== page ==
New Brunswick

Ring returned to family of 1965 graduate after 50 years

A graduation ring found in Killarney Lake about a month ago was returned to the family of its rightful owner on Monday, after being lost for more than 50 years.

Ring was found in Killarney Lake a month ago and was returned to the family on July 1

Rob Allaby returned the 1965 grad ring to Barbara's mother, Gwen Christie, on July 1. (Chico Christie/Facebook)

A graduation ring found in a Fredericton lake about a month ago was returned to its rightful owner on Monday after being lost for more than 50 years.

Rob Allaby, a local chiropractor, found the ring while metal detecting in Killarney Lake on June 8.

When he realized it was a 1965 Southampton Regional High School grad ring, he was determined to track down its owner, and within a month, he did just that.

"I like to finish what I started I guess," said Allaby.

Allaby found the ring while metal detecting in Killarney Lake in Fredericton, but he had the ring restored before he gave it back to the family. (Rob Allaby/Facebook and Chico Christie/Facebook)

"Just one thing led to another and what do you do with somebody else's class ring? You want to get it back to the family of the person that it belonged to, and I was driven by that."

Allaby narrowed his search down to about four women from the 1965 class from Southampton, a school that disappeared after the Mactaquac Dam was built. He eventually determined the ring belonged to Barbara Christie.

Barbara moved to Fredericton after graduating high school to study science at the University of New Brunswick and he said a family member told him that Barbara took swimming lessons at UNB. She even went swimming with her husband at Killarney Lake.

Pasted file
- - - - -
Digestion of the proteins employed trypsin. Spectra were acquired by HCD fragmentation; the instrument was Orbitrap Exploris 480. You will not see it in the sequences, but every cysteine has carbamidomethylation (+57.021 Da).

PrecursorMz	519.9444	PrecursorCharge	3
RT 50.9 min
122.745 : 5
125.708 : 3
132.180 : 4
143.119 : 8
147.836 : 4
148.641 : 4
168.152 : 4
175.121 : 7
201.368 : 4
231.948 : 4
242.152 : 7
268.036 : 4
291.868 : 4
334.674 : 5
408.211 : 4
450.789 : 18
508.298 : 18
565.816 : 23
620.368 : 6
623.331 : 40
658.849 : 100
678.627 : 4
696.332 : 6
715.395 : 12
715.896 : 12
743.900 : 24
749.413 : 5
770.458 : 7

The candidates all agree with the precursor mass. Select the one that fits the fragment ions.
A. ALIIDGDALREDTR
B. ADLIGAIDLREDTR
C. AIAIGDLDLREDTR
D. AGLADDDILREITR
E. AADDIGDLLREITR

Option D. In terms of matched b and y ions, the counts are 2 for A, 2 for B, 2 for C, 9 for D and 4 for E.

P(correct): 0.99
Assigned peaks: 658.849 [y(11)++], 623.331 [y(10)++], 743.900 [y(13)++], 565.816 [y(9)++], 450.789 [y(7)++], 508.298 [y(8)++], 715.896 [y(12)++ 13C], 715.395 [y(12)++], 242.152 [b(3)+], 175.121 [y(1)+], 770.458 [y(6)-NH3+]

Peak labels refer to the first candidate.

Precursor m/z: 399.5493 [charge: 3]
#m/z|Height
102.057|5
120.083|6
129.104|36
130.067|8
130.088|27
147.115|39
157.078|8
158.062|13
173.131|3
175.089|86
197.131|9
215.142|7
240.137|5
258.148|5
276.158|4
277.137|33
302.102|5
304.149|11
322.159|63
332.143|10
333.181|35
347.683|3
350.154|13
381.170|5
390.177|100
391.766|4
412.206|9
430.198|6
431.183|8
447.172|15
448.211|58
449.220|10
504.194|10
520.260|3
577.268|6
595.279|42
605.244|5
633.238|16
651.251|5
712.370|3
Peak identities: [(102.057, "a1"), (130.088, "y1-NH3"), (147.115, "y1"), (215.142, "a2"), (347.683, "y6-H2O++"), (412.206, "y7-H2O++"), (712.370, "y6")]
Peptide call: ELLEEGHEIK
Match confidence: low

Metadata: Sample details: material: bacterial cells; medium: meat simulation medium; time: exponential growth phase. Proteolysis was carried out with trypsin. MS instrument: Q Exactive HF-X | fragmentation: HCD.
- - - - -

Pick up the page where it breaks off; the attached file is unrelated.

"Him and Barbara would often go to Killarney Lake and they'd swim back and forth across the lake and they loved to swim," Allaby said. "So that put her in the lake and really, that was the key to solving the mystery."

Allaby found the ring under almost two metres of water, sand and clay and says it was likely there for more than 50 years. (Cassidy Chisholm/CBC News)

Barbara Christie died of breast cancer at the age of 44 in 1991. 

Allaby decided to return the ring to her 91-year-old mother, Gwen Christie. 

He presented the ring to Christie on July 1, after having it cleaned, shined and put it in a ring box.

"To be honest, it's a little emotional giving it to the mom," Allaby said. "But I feel that was the right place and it couldn't go to a better spot, really."

The ring was returned to Gwen Christie, the mother of the ring's owner, nearly 30 years after her death. (Chico Christie/Facebook)

Gwen said she started to cry when Allaby returned the ring to her. She said it meant the world to have a keepsake of her daughter, her first-born child, nearly 30 years after her death.

"It's given me something to remember her by, because I had nothing but a picture of her," Gwen said. 

After Barbara's death, her husband looked after her belongings and Gwen said she didn't receive any of her daughter's items. 

Barbara Christie graduated from Southampton Regional High School in 1965 and likely lost her grad ring while swimming in Killarney Lake more than 50 years ago. (Chico Christie/Facebook)

Chico Christie, Barbara's brother, was surprised to hear his sister's ring was ever lost. 

"I think maybe she was a little bit alarmed about it and didn't tell anybody," he said. 

But when he heard that Allaby was looking for the owner, he was excited that his mother might finally have the keepsake. 

Anyone lost their 1965 gold grad ring? This man found one at the bottom of Killarney Lake and is determined to find the owner. 0:40

"Of course, I thought, 'Well, if that comes down to the final one and Rob is absolutely sure it's hers, my mom needs to have it,'" Chico said.

"It was a wonderful feeling, and I guess that's what drove us to do all this work," he said.

"You know, just to get it to where it was supposed to be."

About the Author

Cassidy Chisholm is a reporter at CBC New Brunswick. Have a story tip? Email her at cassidy.chisholm@cbc.ca.

With files from Viola Pruss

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